Pioneering STEM-PD clinical trial has advanced to higher dose

Principal investigator Agnete Kirkeby from the Novo Nordisk Foundation for Stem Cell Medicine, reNEW

After a positive interim safety evaluation, the pioneering STEM-PD clinical trial has advanced to higher dose testing.

Just over a year ago, the first patient received a dose of 7 million stem cell-derived dopamine nerve cells injected into the brain at Skånes universitetssjukhus (Skåne University Hospital) in Lund. This marks the first testing of a pluripotent stem cell therapy for brain disease in Europe.

Parkinson’s disease is a neurodegenerative disease characterized by the loss of normal motor control, leading to rigidity, slow movements, tremors, and difficulties walking. The disease affects approximately 1 percent of people above the age of 60, and, with an aging population, its prevalence is on the rise.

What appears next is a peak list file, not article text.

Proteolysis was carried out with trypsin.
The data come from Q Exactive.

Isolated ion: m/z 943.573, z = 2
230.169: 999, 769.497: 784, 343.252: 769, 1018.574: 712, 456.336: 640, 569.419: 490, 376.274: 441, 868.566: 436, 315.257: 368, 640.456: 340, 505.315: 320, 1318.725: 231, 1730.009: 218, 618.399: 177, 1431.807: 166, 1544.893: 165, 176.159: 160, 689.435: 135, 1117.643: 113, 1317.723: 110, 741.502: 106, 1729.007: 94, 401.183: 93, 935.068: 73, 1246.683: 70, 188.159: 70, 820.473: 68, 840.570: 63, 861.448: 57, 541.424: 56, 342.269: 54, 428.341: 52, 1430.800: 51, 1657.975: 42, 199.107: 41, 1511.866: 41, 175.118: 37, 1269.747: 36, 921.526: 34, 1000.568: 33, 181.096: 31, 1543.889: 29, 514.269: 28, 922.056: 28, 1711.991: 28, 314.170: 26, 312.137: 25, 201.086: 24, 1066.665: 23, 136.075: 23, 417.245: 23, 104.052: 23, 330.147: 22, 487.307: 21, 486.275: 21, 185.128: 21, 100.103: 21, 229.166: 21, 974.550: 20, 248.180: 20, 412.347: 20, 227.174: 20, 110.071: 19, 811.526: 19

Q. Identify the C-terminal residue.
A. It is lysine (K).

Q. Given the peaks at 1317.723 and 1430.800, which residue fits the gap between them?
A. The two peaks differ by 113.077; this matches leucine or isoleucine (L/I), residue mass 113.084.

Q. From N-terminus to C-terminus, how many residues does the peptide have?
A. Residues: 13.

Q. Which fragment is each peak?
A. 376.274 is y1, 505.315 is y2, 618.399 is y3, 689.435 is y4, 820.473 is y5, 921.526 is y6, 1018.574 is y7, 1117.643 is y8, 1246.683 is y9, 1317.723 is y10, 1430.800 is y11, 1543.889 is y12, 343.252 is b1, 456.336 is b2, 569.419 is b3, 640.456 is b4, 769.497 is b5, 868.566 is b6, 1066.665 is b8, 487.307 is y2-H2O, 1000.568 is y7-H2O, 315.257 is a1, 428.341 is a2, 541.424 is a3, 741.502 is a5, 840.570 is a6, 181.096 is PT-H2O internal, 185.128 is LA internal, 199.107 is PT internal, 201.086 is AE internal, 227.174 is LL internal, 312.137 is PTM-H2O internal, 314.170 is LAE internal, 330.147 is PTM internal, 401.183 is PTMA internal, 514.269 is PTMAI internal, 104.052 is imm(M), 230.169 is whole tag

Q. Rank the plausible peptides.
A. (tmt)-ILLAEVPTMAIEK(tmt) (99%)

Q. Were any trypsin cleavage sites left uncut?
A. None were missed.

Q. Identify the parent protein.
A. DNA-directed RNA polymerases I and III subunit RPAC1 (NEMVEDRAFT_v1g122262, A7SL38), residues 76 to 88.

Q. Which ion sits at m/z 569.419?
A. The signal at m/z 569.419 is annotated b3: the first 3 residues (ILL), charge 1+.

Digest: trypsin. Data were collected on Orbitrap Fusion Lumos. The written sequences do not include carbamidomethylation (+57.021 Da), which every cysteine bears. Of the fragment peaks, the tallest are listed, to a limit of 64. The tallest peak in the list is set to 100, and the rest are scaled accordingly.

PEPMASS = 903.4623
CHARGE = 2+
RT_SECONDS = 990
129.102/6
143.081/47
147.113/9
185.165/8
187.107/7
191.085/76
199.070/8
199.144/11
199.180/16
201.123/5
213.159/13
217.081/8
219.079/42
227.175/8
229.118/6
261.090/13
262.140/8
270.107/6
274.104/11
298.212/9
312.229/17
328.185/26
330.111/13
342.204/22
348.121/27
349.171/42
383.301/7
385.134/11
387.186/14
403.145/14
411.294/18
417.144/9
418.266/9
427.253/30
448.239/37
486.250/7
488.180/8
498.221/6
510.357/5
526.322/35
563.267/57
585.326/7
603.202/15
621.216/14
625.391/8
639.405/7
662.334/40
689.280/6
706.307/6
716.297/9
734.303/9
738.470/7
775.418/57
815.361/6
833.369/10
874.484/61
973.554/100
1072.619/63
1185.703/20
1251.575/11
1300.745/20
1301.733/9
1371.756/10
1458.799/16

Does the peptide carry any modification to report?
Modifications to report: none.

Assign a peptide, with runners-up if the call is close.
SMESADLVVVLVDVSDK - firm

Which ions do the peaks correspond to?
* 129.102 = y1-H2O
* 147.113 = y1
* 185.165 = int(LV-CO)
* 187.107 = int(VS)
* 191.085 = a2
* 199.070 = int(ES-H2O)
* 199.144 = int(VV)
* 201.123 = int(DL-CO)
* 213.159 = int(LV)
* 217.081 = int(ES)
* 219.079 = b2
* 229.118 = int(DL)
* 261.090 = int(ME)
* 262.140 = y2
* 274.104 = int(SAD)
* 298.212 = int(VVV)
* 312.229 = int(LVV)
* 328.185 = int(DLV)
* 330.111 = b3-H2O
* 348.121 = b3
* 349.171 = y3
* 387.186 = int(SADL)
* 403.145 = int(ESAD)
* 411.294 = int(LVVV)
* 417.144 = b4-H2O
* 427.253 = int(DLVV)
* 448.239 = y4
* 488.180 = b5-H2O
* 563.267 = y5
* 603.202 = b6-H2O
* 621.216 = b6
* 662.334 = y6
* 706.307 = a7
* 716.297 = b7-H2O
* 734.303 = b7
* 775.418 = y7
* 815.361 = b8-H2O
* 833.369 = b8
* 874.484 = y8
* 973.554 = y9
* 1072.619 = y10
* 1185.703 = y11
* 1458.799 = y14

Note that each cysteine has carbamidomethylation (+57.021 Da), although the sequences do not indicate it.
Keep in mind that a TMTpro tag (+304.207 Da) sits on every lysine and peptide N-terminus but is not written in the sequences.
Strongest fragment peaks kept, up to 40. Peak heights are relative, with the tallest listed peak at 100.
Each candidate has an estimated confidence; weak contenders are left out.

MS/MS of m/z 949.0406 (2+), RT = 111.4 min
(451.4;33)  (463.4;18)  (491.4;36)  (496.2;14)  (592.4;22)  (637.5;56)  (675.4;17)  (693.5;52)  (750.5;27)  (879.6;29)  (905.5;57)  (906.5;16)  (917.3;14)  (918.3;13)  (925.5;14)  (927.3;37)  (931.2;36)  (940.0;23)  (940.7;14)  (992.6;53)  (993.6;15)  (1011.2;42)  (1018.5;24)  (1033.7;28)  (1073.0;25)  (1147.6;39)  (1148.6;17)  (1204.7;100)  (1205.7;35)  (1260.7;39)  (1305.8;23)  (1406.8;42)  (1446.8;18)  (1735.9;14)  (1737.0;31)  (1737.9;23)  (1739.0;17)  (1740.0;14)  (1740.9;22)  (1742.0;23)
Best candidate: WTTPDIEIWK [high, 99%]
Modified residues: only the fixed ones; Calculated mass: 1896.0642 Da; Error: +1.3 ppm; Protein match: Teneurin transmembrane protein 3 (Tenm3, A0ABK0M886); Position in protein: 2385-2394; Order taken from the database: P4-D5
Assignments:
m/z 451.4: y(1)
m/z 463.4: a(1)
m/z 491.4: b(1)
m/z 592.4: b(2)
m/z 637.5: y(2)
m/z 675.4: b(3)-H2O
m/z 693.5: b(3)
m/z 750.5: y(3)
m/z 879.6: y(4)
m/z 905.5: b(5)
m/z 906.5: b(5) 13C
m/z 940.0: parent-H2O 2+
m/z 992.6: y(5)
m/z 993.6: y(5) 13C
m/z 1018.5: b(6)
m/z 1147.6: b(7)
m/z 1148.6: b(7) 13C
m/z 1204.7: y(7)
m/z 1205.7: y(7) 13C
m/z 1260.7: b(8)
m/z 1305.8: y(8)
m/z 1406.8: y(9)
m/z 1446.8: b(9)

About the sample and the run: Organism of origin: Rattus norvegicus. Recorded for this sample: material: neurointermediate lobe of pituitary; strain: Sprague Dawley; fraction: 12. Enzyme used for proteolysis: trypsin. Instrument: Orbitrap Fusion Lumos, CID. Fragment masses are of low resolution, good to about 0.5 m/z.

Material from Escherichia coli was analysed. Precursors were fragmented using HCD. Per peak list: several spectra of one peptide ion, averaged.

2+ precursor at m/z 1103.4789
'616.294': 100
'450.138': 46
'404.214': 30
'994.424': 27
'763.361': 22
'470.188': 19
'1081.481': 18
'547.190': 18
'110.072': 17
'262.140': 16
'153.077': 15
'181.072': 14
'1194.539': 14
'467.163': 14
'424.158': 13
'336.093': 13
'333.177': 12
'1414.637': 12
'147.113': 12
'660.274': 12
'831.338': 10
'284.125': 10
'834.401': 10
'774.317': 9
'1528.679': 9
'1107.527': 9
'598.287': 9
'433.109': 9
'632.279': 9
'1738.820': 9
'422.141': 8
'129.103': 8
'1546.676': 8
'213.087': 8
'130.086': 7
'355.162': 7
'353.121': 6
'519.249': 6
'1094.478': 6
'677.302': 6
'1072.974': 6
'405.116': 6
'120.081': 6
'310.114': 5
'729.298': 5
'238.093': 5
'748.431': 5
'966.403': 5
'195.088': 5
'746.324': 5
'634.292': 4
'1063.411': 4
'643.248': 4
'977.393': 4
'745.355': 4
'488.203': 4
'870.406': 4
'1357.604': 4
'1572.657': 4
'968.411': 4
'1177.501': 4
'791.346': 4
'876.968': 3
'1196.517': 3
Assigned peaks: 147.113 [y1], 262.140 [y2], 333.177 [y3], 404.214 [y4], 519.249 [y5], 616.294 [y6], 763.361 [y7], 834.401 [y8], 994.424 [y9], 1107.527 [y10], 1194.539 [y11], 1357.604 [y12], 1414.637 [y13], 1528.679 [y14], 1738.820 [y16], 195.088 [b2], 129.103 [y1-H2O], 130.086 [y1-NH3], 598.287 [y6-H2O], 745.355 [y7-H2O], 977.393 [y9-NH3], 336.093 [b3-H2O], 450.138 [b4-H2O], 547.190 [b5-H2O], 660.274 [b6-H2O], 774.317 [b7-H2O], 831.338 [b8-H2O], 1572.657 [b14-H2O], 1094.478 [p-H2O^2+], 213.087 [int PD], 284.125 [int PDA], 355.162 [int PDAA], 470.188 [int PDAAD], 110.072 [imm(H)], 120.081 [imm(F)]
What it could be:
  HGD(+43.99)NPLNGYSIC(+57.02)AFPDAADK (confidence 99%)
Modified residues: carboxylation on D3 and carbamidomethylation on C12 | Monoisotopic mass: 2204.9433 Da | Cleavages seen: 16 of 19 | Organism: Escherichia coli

Based on these initial results, the trial team is now proceeding as planned to dose the next 4 patients in the trial with a higher dose of cells (14 million cells per patient).

Associate Professor Agnete Kirkeby, Principal Investigator at both reNEW Copenhagen at Københavns Universitet – University of Copenhagen and Lund University, who led the preclinical development of the STEM-PD product, says: ‘’This is an important milestone in the trial. In addition to the positive interim safety evaluation, we are now also seeing the first signs of surviving dopamine cell transplants in the brains of the patients by PET imaging, and we are hopeful that this signal will increase further over time.”

Hear more from the patient (in Swedish):

Reprogrammed neurons may fool you!

Associate Professor Agnete Kirkeby, from reNEW Copenhagen, has published the paper Forced LMX1A expression induces dorsal neural fates and disrupts patterning of human embryonic stem cells into ventral midbrain dopaminergic neurons, in Stem Cell Reports.